“Come on, let’s go to a night club tonight!” my dear friend Angela said.
I had been in China for nine days, felt allergic to the pollution and was experiencing some kind of culture shock as I was not in Shanghai or even Beijing. I was in the north of China in a city of millions where at this precise moment, I thought I was the only non-Chinese. I was also not feeling too great because of all the mosquito bites.
“Ok, but first I need to bathe in the mosquito poison.”
“Fine,” she said, “we leave in 20 minutes.”
China had been a lot of things: built up, bustling, buildings crumbling, dirty…I wondered what a night club would look like in a city where the local cobbler was just a woman in a club chair on the sidewalk surrounded by bags of tools and material.
That night I learned never to judge a city’s nightlife by its day life. Whatever this Chinese city didn’t spend on street repairs, it put double into the nightclub! The Sunny Sunshine club was spectacular. I wonder if I have seen such a nice club even in Europe. First, it was air-conditioned, which was greatly appreciated in the sweltering Chinese summer heat. There was a live singer with talent, beautiful sculpted watermelon fruit platters being served, what looked like a hundred Tiffany chandeliers hanging from the ceiling, cocktails with sparklers and a separate jazz bar, to give variety in the music.
Among the heads of black hair, nobody bothering us, the music, the 90’s vibe, I really started to enjoy myself. Angela was engaged but still remembered how to enjoy a night out. We danced and drank and it was she who first noticed Alexei. After she pointed him out, it was hard not to notice him. At 6’4” he towered over the Chinese and was looking straight at me.
Alexei was a Russian aerospace engineer in China for a few weeks to teach the Chinese something about building airplanes. After my coy flirtation ritual, he finally offered me a drink. For some reason, often when I meet a man I like and he offers me a drink, I will order something I have never had before.
“I’ll have a B52”
“What?” he said with his heavy Russian accent.
Alexei didn’t understand. I had to type it into his iPhone. That’s actually how we communicated that night when we had to, but for the most part we were dancing. Towering over me, the only way for him to get close was to put his nose in my hair.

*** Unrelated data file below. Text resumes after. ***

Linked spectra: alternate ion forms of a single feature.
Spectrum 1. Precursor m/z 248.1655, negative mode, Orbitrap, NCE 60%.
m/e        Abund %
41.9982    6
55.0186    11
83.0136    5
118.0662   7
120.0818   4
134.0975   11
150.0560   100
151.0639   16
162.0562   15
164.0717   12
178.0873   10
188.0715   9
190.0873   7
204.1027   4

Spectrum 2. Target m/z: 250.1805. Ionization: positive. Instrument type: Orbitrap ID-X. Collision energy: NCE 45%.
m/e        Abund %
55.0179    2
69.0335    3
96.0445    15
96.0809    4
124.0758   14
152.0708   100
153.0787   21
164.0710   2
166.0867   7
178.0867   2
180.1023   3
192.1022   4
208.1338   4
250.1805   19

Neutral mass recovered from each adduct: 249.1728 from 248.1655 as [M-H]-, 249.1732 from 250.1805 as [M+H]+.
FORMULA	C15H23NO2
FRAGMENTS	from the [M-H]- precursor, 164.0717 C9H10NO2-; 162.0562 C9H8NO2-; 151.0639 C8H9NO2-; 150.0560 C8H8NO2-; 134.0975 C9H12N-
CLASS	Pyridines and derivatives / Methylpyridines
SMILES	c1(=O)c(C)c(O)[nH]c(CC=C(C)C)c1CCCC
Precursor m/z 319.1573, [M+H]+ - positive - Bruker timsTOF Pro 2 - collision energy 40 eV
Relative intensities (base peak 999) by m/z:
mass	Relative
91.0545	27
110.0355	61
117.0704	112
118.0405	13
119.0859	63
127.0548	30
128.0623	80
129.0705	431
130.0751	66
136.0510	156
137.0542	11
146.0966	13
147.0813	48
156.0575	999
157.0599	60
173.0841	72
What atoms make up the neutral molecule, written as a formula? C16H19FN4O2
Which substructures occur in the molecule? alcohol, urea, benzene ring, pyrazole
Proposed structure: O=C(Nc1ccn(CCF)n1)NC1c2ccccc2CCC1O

“Your perfume is perfect.”
I didn’t want to tell him that I was wearing only mosquito poison. With Angela’s help, we exchanged numbers. A few dates ensued and coincidentally the pollution in China started to bother me less. Alexei was handsome and brilliant, so I couldn’t understand why he was single but he told me he had trouble meeting women since he was working in the field of aerospace engineering.
On Alexei’s last night in China, Angela, Alexei, his friend Oleg and I all went out for a drink. That evening, I had forgotten to wear my mosquito repellent and of course noticed a few bloodsuckers circling around me preparing for an attack.
Alexei was trying to look into my eyes and speak intently. Perhaps he was telling me what these weeks together had meant to him but I couldn’t hear a word because I was preoccupied by the floating insects. Finally Angela asked the waitress who gave us a bottle of precious mosquito poison. I guess she expected it to come out in drops but when Angela tried to apply the product on my legs, it all spilled out and got all over my lap and bare thighs. Almost instantly I was upright and running upstairs to the restroom to clean myself off.
As I dried my legs in the unisex restroom (unisex restrooms are very common in this part of China), Alexei came in. There must be something in mosquito poison that Russian scientists cannot resist. Of course it was the restroom and my friend was waiting downstairs, so Alexei did not get what he wanted. We went back to the table, enjoyed the evening and after a great night with friends, said goodbye as he was going back to Moscow the next day.
For the next couple weeks, we’d message each other and he’d always send me emoji roses. I wanted to see him again. Angela offered to invite him to her wedding and I thought that was a perfect idea. It was strange that the spelling of his name that he gave me and the one in his email address (when I asked for it for the wedding invitation) were not the same but I thought nothing of it. Moments after giving her his email address, I got a call from Angela.
“Albany, you have to have a look at this.” Apparently, in typing his email address with the correct spelling of his last name, she was immediately directed to his Google+ page where all of his personal photos were public. It didn’t take long for me to understand that not only was Alexei married to a beautiful young Russian woman, but they had a baby together! I deleted his number from my phone when I saw a photo he posted of himself in a warehouse-like giant supermarket with a trolley full of diapers; the caption he wrote beneath this picture read: “5 minutes of pleasure, a lifetime of worries.”
I guess mosquito poison doesn’t repel married men with babies.